I have either just had an epiphany, or an aneurism.
And by “just had”, I of course mean that after weeks and weeks of feeling vaguely (or extremely) perturbed by something I just couldn’t put my finger on…I think I just planted my thumb right on the old button.
I recently read Plain and Simple: A Woman’s Journey to the Amish by Sue Bender. She describes the way the Amish women moved through the days, going unhurriedly from task to task.
She writes: The women moved through the day unhurried. There was no rushing to finish so they could get on to the “important things.” For them, it was all important.
I kept returning to that.
Because me, I rush.
I rush a lot.
I rush through the dishes so I can get on with something else. I fly through cleaning the bathroom in an attempt to get back to my knitting.
Frankly, I even rush through some of the time with my children – read the story faster, brush their hair perfunctorily, throw warmed-over meals at them. To get on with something “more important”, something more pressing, something that is absolutely without a doubt urgent.
Moreover, if I am not rushing, if I am not overwhelmed…I will immediately take on more, until I am once again rushing and overwhelmed and gasping for breath.
Now. Let’s talk for a second about my dirty laundry.
I keep a mostly (or at least somewhat) tidy house…on the surface. However, the motto, “If it don’t show, don’t bother” is plainly evident if you delve, even a little. Things are scattered and disorganized. Drawers and cupboards are bulging with things we never use, while the things we use daily end up shuttled from one horizontal surface to the next.
Nothing has an actual place, ergo, nothing ever seem to be in it’s place.
My house may look reasonably clean, but underneath that well-dusted surface lies a shocking amount of clutter and object-noise.
I might spend half an hour searching for my checkbook, or lose a permission slip beneath a stack of magazines. I can’t find the yarn I’m looking for, and there are DPNs scattered all over my desk. Assorted sizes, no less.
When I can’t find what I’m looking for, I get mad. Really, really mad. Then I get anxious. Then I get sulky. I’ll spend an entire day tearing apart the house looking for my glasses, and then retire to my room to brood and ask, Why do I even bother?!
As I’ve been feeling all stirred up lately, my house has frankly been falling ever further down the rabbit hole. Drawers are so full I can’t close them. My desk looks as though an office supply truck crashed on it. Papers, paint brushes, play money, coupons, sticky notes and random bits of plastic. All of it needs to be dealt with, all of it is important.
But I’m too busy rushing around to deal with it. So I end up just kind of shoving it from one end to another, putting it off for a day when I’m less busy.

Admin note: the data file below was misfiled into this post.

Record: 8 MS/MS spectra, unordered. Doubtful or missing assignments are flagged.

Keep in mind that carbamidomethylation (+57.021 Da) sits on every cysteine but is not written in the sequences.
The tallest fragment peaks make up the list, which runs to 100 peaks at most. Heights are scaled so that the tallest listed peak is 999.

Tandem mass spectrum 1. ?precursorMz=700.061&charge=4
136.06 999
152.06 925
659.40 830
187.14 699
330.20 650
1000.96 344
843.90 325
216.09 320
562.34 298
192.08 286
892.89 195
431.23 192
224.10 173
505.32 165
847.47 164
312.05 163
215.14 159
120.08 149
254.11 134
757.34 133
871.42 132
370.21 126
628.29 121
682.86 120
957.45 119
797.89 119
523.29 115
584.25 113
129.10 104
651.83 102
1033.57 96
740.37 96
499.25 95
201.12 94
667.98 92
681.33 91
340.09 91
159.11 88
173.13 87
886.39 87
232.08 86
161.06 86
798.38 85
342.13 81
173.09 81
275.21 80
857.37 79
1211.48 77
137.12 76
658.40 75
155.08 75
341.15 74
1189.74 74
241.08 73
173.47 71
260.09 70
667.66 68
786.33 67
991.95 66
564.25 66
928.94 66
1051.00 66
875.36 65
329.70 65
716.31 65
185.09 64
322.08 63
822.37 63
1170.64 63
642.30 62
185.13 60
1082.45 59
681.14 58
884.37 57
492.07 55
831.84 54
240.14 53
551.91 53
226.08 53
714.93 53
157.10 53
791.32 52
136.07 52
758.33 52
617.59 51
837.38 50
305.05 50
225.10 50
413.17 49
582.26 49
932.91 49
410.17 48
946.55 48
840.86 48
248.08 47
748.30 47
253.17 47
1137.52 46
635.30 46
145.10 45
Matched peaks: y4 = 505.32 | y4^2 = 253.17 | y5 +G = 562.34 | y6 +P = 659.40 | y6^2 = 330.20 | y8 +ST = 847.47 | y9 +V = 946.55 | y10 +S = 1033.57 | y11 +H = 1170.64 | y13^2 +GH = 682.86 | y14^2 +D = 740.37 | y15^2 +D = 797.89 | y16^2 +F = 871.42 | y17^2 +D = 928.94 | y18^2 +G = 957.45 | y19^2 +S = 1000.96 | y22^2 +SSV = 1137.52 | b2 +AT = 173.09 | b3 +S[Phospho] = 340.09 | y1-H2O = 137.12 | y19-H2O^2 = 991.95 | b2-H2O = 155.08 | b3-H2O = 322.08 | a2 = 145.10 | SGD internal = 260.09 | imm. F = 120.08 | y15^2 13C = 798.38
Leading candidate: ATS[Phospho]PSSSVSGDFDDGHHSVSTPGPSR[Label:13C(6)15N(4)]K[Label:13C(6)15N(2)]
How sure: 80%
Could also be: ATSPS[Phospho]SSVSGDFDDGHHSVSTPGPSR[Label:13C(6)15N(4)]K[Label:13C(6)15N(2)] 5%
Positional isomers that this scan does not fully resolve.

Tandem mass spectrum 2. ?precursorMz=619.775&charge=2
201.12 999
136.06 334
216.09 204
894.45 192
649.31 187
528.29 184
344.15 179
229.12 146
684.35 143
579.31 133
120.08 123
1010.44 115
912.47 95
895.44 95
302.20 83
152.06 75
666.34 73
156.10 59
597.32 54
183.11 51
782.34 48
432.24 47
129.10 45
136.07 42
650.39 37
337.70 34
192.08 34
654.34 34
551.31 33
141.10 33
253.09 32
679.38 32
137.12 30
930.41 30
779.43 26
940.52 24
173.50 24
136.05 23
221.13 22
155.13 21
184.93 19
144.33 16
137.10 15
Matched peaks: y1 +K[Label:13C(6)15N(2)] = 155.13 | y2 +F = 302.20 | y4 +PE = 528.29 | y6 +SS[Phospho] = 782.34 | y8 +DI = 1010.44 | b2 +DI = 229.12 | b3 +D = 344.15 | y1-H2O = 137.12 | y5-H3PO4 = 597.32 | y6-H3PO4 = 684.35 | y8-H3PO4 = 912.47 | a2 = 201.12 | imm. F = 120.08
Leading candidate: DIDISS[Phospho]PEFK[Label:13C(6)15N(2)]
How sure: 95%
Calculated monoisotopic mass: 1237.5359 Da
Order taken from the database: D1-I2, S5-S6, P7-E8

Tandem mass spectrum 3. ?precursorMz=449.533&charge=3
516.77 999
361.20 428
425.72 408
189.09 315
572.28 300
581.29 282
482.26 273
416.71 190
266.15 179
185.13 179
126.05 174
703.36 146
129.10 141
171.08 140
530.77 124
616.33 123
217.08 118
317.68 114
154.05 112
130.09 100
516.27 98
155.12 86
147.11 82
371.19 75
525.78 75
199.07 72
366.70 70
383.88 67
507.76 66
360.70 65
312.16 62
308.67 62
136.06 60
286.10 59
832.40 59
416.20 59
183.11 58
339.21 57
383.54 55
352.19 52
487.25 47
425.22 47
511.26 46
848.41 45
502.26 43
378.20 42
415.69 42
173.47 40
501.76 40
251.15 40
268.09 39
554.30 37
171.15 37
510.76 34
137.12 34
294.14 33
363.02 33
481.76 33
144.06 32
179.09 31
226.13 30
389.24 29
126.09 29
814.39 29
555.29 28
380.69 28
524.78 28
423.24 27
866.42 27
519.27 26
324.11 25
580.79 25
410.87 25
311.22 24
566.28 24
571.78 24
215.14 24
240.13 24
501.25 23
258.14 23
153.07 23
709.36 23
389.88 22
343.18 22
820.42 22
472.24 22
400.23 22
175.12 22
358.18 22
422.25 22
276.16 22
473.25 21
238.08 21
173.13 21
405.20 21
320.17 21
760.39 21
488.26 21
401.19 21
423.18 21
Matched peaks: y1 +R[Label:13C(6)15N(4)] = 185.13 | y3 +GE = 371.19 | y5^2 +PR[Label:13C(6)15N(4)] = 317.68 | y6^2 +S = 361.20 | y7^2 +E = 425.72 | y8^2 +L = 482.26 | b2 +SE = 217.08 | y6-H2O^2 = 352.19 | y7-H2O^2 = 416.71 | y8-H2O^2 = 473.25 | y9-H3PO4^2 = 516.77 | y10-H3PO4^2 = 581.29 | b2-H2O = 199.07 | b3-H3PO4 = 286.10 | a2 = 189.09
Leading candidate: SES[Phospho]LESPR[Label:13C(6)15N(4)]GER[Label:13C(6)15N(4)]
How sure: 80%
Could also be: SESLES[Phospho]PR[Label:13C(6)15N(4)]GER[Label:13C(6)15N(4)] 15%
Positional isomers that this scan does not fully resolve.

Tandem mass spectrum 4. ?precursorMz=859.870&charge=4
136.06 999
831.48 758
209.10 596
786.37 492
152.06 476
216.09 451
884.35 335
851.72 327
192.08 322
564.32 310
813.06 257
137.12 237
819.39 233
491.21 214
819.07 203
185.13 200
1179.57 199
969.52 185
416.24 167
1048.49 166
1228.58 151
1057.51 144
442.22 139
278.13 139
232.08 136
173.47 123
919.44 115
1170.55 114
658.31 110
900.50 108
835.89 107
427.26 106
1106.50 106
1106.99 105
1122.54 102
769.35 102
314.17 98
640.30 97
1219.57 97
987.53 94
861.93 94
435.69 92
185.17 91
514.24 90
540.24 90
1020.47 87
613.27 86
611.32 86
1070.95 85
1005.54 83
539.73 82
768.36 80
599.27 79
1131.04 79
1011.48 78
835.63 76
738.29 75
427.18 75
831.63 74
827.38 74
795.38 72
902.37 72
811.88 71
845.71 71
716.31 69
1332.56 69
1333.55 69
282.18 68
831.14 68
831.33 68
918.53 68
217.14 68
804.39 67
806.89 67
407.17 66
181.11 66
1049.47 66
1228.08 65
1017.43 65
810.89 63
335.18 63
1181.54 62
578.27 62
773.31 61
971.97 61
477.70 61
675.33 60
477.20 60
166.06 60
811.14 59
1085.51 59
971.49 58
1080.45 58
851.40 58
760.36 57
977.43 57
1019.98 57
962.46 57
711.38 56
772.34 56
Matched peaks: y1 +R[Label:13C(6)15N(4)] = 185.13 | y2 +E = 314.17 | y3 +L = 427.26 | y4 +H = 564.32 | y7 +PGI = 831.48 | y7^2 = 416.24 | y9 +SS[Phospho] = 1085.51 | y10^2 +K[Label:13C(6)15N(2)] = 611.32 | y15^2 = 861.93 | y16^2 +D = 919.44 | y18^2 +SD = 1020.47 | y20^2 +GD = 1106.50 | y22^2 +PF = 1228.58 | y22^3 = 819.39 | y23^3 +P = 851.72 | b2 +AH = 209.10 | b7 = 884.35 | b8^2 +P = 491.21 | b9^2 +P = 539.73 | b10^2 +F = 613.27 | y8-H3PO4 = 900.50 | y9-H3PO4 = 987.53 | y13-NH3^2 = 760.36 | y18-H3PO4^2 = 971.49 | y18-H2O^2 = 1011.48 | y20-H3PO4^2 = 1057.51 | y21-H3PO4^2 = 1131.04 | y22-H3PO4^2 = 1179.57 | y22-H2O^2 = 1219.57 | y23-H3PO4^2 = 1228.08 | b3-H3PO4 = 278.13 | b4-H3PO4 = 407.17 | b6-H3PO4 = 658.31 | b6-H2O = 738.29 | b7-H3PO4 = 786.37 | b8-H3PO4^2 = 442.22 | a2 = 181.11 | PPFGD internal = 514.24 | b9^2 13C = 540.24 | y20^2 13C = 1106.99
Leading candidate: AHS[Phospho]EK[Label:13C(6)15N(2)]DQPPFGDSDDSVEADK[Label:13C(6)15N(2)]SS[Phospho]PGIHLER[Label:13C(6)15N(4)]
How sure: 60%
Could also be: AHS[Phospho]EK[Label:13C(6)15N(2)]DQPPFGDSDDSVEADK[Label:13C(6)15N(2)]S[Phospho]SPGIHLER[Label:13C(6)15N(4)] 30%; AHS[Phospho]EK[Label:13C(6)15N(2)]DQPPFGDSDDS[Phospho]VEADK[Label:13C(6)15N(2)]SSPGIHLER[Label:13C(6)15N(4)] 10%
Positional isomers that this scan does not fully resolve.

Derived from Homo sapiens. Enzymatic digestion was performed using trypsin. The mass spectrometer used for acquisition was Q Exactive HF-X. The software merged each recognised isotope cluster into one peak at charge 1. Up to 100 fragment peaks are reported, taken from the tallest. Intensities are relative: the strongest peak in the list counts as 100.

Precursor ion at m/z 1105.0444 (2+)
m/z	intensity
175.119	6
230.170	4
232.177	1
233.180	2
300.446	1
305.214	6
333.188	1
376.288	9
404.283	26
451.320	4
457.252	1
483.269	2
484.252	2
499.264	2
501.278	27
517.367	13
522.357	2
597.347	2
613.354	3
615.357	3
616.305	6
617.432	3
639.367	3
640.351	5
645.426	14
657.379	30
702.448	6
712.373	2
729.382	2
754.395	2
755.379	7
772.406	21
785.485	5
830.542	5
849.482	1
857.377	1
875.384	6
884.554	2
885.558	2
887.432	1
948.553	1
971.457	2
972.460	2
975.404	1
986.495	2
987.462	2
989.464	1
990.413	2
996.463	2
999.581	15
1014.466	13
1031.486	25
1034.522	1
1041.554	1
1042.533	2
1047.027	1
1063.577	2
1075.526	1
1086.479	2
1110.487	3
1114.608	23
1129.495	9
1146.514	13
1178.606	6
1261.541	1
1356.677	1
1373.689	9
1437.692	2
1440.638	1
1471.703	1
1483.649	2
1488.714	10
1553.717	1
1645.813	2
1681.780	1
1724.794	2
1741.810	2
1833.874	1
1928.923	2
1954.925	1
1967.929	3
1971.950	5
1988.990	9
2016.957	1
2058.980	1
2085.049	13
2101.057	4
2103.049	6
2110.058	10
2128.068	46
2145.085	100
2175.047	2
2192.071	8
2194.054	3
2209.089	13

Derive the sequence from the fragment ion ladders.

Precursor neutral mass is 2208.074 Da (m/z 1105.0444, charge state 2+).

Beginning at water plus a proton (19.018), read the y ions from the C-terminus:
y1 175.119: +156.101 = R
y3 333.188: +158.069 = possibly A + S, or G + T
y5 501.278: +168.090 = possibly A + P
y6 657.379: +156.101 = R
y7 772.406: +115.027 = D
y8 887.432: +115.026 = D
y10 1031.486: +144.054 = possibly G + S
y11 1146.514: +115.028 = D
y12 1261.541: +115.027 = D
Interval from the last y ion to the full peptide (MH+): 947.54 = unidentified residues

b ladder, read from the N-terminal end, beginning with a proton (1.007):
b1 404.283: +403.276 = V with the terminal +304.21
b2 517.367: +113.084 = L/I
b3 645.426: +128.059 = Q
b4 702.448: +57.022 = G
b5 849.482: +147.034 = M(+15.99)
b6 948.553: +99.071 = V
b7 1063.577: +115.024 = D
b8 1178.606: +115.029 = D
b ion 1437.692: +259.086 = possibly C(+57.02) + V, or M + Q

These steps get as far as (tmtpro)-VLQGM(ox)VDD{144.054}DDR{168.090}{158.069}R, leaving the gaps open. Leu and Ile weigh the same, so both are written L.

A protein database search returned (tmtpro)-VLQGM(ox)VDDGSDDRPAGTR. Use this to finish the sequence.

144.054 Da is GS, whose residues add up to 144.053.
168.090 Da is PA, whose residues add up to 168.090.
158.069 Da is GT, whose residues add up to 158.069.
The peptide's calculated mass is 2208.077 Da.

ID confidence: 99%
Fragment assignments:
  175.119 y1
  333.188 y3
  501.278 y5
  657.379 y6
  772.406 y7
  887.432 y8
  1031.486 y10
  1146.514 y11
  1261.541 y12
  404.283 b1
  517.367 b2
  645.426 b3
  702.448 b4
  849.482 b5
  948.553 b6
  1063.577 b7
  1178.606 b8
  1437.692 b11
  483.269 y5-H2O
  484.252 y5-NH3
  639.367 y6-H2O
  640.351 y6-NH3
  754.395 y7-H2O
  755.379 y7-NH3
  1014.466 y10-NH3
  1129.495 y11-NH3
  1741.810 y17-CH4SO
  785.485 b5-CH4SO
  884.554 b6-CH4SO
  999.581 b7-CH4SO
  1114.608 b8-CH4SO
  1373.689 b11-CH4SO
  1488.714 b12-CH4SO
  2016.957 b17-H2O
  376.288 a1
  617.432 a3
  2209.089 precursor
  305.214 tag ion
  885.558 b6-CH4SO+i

This morning I stood with my coffee and regarded my front room. I was piqued. The place looked like a bomb went off in there. Bits of laundry on the dining room table, cushions off the sofa, toys everywhere, music books spilling out onto the floor. The desk was completely swathed in paperwork. A pencil was on the floor.
I went back into the kitchen and looked at my counters. They are swamped with homeless dishes and vagrant appliances. So many things are plugged into the wall by the toaster oven that I’m surprised the outlet doesn’t explode.
I felt that familiar despair. For crap’s sake, I feel as though I spend the whole day cleaning. Even though I don’t, actually – I spent most of the day dealing with paperwork and putzing around looking for things.
“I don’t have time for this,” I groused to myself. “I’ve got all kind of crap I’ve got to do today.”
And all day today, I’ve been rushing. Rushing to do this, rushing to do that. Gotta get this over here, put this piece over there, hit this button, pull this rope.
This afternoon, I regarded my house like the condemned eye the gallows. Bloody. Hell.
Astonishingly, none of the mess had vanished in the meantime. I needed a pen, and there were none in the pen holder in the kitchen. None on the husband’s desk. None the desk drawers. Sigh.
I began digging around for the pen, hurrying because…well. I have Things to Do.
And suddenly…I was struck by how stupid I was actually being.
Life is happening right now. The important stuff? Is right here, right now.
Washing the dishes is an important act. (Stay with me, here.) So is putting away the laundry, or taming the clutter in the junk drawer.
The only difference is in our perceptions.
We perceive household chores to be dull and lifeless, so that’s what they are. We think of them as being a waste of time that might have been better spent elsewhere.
What if we tried to stop that?
What if I stopped trying to decide what is ‘more important’, and instead focused on ‘what needs doing’?
And made it sacred, because it is a part of my life?
What if, rather than resenting and rushing through those things, I slowed down and lived them? What if I took time to appreciate the colors of my clean clothing, or the smooth whiteness of my dishes? What if I didn’t worry about “what’s next”, but focused on “what’s now”?
What if I moved mindfully through my day, being grateful for what is, right now. What if I didn’t hurriedly shove things from one side to another because I have more important stuff to be doing!, but rather actually dealt with each thing.
I’m willing to bet I’d fill up a lot of donation bins and trash bags with all the things we’re holding onto for no damned reason other than sheer ‘too busy / more important things / call back later’ nonsense.
And moreover, the next time I’m looking for a pen?
It’ll likely be right where it belongs, instead of being under the sofa, where it was apparently kicked after it fell, unnoticed and lost in the bustle, to the floor.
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